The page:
If someone undertakes travel knowing they're unable, they take upon themselves certain liabilities and risks.

Can you imagine the delays and trouble that would ensue if every passenger were required to provide a doctor's note in order to fly?

BackPacker
24th Oct 2008, 12:41
Would I take someone flying on a local trip as a 'last wish' kind of thing? Definitely, if his doc agrees. Would I have undertaken the flight proposed to the OP? Definitely not.

Although I honestly have to agree I share the same feeling I wonder what the difference, and therefore the deciding factor, really is.

I don't think flight safety considerations would be different between the local jolly and the intended transportation flight. I assume that the OP and his aircraft would be quite capable of making the flight in one go, so no hassle with an intermediate refueling stop. In a further post Pace referred to an unpressurized twin at 10.000 feet so I assume an IR, and thus weather should not be a problem, and neither should be a fairly long overwater crossing to get a direct route.

Yes, with a longer flight duration the chances of the patient dying en-route increase too, but they increase linearly unless the sickness is somehow airpressure related. (Probably not a good idea to take a lung cancer patient to 10.000 feet...)

Or would it be lack of suitable alternates if something does go wrong? Or maybe some sort of legal issue, like immigration of a sick person, quarantine (MRSA like I mentioned) or the legal complexities of somebody dying en-route?

If a person dies on a local jolly, or on an international transportation flight, I guess the family is just as likely to sue (or not).

Note that I'm still assuming that the flight can be made without any medical staff in direct attendance. So we're not talking a medivac flight with all the bells and whistles, in which case I agree that even a local jolly is best left to the professionals.

Pace
24th Oct 2008, 13:52
Would I take someone flying on a local trip as a 'last wish' kind of thing? Definitely

172 Driver in some ways there is an element of truth to the fact that it is probably "safer" flying an ill patient on a longer flight than a short one?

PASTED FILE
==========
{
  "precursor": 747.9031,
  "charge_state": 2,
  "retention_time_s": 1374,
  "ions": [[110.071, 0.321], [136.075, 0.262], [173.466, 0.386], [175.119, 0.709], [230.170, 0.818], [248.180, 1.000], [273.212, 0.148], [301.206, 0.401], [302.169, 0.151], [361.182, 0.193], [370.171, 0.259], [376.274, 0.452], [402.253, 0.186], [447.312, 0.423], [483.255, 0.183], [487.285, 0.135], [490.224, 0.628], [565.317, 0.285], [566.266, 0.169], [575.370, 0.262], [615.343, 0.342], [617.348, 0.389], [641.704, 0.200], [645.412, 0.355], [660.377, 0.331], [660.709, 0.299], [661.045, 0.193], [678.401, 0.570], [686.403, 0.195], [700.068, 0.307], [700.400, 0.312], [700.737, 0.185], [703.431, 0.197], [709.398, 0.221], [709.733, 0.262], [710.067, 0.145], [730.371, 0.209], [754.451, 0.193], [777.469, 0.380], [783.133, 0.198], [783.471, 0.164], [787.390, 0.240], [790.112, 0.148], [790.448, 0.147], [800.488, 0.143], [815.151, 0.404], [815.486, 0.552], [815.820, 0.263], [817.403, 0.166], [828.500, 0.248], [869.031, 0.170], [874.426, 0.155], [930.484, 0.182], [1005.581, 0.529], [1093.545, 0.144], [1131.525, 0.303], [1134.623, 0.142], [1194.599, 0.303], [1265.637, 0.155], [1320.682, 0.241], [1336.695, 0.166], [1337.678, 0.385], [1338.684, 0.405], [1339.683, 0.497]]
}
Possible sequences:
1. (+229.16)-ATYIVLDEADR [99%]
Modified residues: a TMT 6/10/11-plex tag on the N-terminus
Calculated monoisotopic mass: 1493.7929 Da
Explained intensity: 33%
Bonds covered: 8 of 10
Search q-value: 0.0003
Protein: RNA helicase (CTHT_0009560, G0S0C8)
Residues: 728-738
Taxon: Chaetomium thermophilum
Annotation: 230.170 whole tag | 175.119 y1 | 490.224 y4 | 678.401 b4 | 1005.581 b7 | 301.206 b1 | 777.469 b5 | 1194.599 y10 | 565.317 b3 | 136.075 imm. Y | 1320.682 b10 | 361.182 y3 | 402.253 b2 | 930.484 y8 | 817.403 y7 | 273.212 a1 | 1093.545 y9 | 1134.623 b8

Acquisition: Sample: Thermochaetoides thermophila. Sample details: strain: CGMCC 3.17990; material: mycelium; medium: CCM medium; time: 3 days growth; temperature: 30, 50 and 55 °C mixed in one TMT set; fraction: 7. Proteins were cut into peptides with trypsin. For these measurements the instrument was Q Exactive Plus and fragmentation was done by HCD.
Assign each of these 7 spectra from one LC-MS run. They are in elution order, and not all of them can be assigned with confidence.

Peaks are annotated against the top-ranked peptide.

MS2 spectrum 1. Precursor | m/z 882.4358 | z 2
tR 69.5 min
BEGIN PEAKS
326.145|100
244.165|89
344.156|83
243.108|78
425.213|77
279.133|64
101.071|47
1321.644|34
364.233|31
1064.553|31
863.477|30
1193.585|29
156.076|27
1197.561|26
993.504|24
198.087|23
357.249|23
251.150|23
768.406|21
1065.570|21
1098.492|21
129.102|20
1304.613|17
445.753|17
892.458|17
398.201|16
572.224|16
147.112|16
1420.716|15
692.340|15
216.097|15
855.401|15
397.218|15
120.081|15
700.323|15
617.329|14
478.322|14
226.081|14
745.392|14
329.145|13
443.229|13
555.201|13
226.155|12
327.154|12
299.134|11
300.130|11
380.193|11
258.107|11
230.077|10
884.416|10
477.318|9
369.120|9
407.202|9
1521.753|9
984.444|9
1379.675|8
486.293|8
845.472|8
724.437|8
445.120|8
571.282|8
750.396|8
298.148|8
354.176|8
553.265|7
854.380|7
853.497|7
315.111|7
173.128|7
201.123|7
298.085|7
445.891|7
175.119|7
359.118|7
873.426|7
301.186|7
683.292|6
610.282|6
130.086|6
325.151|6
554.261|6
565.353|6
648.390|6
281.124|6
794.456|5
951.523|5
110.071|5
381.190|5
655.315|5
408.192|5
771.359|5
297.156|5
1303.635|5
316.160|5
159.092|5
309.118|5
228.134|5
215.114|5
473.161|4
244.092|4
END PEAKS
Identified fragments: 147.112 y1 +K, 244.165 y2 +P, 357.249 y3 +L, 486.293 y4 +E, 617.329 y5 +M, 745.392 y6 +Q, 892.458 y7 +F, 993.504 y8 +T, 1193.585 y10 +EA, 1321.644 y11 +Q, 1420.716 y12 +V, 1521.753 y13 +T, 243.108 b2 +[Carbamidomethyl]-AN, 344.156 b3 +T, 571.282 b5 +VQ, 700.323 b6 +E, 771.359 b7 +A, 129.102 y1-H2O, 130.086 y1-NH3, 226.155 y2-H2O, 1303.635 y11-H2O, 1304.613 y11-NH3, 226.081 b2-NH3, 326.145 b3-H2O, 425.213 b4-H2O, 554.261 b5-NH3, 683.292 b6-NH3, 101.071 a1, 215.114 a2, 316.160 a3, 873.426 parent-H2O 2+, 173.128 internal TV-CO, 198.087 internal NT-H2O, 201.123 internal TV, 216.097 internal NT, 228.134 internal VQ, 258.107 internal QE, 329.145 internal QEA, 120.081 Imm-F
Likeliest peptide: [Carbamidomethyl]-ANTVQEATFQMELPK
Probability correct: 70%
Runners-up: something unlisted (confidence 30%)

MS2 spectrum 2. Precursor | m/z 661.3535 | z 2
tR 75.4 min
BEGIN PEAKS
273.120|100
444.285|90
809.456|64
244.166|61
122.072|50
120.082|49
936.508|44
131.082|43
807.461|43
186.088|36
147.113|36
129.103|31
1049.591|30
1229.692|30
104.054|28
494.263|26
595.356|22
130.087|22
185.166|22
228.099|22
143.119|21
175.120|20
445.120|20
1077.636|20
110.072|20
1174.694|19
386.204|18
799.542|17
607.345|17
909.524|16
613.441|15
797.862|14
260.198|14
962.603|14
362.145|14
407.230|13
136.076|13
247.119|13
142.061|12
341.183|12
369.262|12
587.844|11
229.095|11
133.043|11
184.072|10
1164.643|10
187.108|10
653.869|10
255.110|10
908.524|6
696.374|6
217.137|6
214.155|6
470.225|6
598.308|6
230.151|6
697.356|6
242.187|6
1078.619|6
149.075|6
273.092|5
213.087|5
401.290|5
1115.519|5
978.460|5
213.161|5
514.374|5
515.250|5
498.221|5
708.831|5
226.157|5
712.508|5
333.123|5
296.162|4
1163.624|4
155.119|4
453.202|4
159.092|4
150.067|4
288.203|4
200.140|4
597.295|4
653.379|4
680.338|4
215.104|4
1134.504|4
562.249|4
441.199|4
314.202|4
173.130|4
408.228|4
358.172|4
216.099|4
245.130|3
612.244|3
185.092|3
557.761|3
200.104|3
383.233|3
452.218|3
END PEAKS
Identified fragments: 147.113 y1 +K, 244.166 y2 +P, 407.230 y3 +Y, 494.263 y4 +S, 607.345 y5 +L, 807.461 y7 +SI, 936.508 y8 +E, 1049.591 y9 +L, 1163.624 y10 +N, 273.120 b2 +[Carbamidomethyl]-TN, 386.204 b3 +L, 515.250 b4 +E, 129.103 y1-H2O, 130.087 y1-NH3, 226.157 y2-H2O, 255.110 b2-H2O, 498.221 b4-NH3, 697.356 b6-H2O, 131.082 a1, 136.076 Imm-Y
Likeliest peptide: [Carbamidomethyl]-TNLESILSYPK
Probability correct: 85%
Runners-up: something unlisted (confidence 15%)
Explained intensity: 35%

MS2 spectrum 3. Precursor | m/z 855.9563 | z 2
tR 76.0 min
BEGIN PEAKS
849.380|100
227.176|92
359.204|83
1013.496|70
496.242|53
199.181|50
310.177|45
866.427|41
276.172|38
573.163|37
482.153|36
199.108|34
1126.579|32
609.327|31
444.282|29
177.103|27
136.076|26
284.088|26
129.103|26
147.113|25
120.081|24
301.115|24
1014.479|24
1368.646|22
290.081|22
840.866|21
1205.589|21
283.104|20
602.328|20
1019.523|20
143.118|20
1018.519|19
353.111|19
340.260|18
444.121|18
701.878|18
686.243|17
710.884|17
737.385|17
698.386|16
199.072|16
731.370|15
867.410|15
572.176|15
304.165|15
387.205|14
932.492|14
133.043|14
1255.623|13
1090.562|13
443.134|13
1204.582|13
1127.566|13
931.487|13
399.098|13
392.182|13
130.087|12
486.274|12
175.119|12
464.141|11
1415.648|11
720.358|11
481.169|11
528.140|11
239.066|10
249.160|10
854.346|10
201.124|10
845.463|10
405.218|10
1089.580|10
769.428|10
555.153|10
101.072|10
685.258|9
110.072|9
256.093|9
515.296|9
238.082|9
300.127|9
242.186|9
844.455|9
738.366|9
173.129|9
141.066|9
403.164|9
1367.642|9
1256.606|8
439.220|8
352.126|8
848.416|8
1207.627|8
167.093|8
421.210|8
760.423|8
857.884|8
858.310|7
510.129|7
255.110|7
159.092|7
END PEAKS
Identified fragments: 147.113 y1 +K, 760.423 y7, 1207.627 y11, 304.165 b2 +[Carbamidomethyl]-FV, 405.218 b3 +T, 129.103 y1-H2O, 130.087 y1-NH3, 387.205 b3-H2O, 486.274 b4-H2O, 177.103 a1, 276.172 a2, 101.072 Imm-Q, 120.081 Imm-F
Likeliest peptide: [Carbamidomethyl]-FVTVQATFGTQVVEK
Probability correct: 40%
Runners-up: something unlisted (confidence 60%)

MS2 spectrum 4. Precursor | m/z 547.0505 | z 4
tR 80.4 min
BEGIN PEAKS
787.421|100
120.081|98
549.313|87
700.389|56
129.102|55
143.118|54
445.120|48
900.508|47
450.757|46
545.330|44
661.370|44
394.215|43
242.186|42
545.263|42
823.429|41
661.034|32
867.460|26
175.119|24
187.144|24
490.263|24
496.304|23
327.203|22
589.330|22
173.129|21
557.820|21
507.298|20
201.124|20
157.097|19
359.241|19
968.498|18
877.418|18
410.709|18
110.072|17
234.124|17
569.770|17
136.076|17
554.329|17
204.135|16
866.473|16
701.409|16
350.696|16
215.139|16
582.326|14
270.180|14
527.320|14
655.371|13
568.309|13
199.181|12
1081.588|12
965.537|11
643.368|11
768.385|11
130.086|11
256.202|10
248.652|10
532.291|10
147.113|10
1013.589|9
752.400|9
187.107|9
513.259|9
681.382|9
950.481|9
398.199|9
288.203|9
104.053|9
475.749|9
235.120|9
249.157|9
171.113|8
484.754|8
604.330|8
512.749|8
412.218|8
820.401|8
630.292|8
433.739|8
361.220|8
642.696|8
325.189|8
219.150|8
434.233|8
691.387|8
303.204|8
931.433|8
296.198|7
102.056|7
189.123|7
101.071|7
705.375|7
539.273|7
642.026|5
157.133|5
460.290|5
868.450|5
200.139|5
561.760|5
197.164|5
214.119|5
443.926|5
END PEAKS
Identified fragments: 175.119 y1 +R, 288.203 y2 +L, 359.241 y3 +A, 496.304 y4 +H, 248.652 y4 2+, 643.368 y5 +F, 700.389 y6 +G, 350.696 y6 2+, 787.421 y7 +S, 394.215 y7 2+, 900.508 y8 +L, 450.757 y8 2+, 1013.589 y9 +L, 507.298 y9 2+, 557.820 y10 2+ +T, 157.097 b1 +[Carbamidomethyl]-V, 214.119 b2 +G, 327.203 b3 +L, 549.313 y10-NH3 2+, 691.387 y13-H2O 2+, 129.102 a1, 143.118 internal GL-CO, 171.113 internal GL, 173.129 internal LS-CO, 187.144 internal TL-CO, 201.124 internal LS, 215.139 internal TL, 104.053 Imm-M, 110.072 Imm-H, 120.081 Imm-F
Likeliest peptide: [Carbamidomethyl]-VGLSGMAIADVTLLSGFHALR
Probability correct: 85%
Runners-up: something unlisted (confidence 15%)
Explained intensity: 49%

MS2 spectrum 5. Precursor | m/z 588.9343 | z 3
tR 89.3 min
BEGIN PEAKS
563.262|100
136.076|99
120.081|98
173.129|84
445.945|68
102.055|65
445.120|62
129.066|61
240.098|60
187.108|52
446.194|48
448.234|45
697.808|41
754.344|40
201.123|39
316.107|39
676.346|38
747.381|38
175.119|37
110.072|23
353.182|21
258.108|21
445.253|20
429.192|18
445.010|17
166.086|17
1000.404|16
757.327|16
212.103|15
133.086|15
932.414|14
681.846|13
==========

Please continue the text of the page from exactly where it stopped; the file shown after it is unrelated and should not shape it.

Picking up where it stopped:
The longer flight probably means a larger multi engine aircraft with the sick person accompanied by a friend or whatever in the back and away from the cockpit invironment.

Contrast that to the hour local sightseeing flight in a single engine aircraft.
Maybe the sick person is in the front in a cramped situation.
Someone having a serious seizure could have large implications to that flight?

Yet those sort of good will type of flights in light aircraft with low time pilots probably happen far more frequently than can be imagined.
While the pilots probably dont realise the risks involved.

Maybe AMEandPPL could advise as an AME what conditions are accpeptable and what medical conditions should be avoided not only to safeguard the sick person but the aircraft itself.

I have never seen any guidelines from the CAA. I am in this instance talking about good will PPL pleasure flights rather than longdistance Medivac style movements.

Pace

IO540
24th Oct 2008, 14:12
As BP says, it's obviously OK to do short flights with terminally ill people. I am sure that after all these years some lawyer has had a look into it...

Also, if I am terminally ill, and get discharged from hospital to die at home, I could take up snowboarding or skydiving, for all that anybody cares - so long as I can physically do it obviously. Is the pilot of the dropping plane going to get done if I die while airborne?

The difference is that he may or may not know I was ill, whereas the OP here presumably does know.

So, the only problem I see is the practical one - can the passenger make the journey?

There are plenty of "normal" people I would not do that trip with :)